“Oh George.” Millicent let out her breath in a sigh of happiness. “Isn’t it beautiful? I’ve never been out in the park at this time of the morning before. The dawn is so romantic, don’t you think? It’s the beginning of everything!”
George said nothing, but tiptoed a little more rapidly over the wet grass.
“Look at the light on the water.” Millicent went on ecstatically. “It’s just like a great silver plate.”
"Funny shape for a plate," George muttered, regarding the long, narrow, snake of the Serpentine with less enthusiasm than she.
“It will be like a fairyland out there.” Millicent had no respect for the practical at a time like this. She had crept out through the park to sail on the dawn-lit water alone with George. What place had the literal at such a point? She picked up her skirts to keep them from getting soaked in the dew; this much was merely common sense, which was a totally different thing. No one wanted the wet, heavy fabric flapping around their ankles.
“There’s someone already out,” George said with disgust. And in the broadening light it was quite plain that there was indeed one of the small boats about three yards from the shore, but the figure in it was curiously bent over, as if looking for something in the bottom of the boat by his feet.
Millicent could hardly contain her disappointment. Where was the romance if someone else was present, someone not part of the idyll? One could pretend Hyde Park, in the middle of London, were a wood in some European archdukedom and George a prince, or at least a knight, but some other mundane-minded oarsman would definitely spoil it; apart from the fact that she should not be here, unchaperoned, and a witness was not welcome.
“Maybe he’ll go away,” she said hopefully.
“He’s not moving,” George replied with annoyance. He raised his voice. “Excuse me, sir. Are you quite well?”He frowned. “I can’t see the fellow’s face at all,” he added to Millicent. “Wait here. I shall see if he will be a gentleman and move a little away.” And he strode down towards the bank regardless of his shoes getting soaked, hesitated on the verge, then stumbled to his knees and slid with a violent splash into the water.
‘Oh!” Millicent was horrified, painfully embarrassed for him, and having difficulty stifling her intense desire to giggle. “Oh, George!” She ran down the grass to where he was thrashing around in the shallows making a fearful noise and stirring up mud without seeming to regain his feet. Extraordinarily, the man in the boat took no notice whatsoever.
Then in the fast strengthening light, Millicent saw why. She had assumed he was bent forward, as had George. It was not so. His head was absent. There was nothing above his shoulders but the blood-soaked stump of his head.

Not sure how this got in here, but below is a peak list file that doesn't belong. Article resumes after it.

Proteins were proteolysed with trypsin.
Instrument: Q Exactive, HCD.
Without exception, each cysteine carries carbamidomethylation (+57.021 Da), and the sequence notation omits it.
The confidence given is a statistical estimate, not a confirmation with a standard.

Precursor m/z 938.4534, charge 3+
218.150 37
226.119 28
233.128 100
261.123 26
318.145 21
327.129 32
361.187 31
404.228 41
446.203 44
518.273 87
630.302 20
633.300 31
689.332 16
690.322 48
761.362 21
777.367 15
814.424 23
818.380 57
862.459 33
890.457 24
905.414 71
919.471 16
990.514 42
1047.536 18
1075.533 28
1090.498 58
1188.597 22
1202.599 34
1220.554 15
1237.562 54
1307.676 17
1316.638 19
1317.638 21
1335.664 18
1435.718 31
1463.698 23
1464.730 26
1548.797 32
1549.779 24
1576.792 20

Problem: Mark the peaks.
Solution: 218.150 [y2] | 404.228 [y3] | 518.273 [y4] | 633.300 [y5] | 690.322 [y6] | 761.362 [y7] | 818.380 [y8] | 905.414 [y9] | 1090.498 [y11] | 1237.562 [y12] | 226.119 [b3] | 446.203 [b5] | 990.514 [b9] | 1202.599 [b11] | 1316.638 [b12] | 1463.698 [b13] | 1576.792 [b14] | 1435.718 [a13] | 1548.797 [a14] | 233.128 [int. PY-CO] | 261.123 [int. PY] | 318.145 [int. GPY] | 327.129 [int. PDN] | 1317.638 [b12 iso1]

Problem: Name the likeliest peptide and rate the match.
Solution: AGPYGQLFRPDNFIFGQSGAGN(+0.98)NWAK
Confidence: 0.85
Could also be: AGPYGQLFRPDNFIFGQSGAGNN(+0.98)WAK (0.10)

Millicent crumpled into total oblivion and fell headlong onto the grass.
“Yes, sir,” the constable said smartly. “Captain the Honorable Oakley Winthrop, R.N. Found ’eadless in one o’ them little rowboats on the Serpentine. This morning’ about dawn. Two young lovers off for a romantic trip.” He invested the word romantic with infinite scorn. “Poor souls fainted clean away–got no stomach for the like o’ that.”
“Not unnatural,” Superintendent Thomas Pitt said reasonably. “I should find it a very worrying thought if they had.”
The constable quite obviously did not understand him.
“Yes sir,” he said with bland obedience. “The local bobby were called, when the gentleman pulled hisself together and got out o’ the water. I gather ’e fell in wi’ the shock o’ the event, like.” His lips twitched very slightly but his voice was carefully ironed of even the suspicion of humor. “Constable Withers, that was ’im what was called, ’is bein’ on duty in the park, like. ’E took one look at the corpse an’ knew as ’e’d got a real nasty one, so ’e sent for ’is sergeant, an’ they looked a bit closer, like.” He drew in his breath, waiting for Pitt to say something.
“Yes?” Pitt prompted.
“That’s when they found ’oo the dead man were,” the constable continued. “ ’Im being an important naval man, and an ‘Honorable,’ like, they thought it should be someone of your rank to ’andle it–sir.” He looked at Pitt with satisfaction.
Pitt was newly promoted to superintendent. He had fought it long because he knew his real skill, which was very considerable, lay in working with people, both with the denizens of the semiunderworld, the poor or the truly criminal, and with the inhabitants of the servants’ quarters, the front parlors, and the withdrawing rooms of the gentry.
Then in the late autumn of last year, 1899, his superior, Micah Drummond, had retired from office in order to marry the woman he had loved ever since the appalling scandal that had ruined her husband and finally taken his life. He had recommended Pitt to fill his place on the grounds that although Pitt was not a gentleman, as Drummond most certainly was, he had the experience of actual police work, at which he was undoubtedly gifted, and had proved himself able to solve even the most delicate cases involving the politically or socially powerful.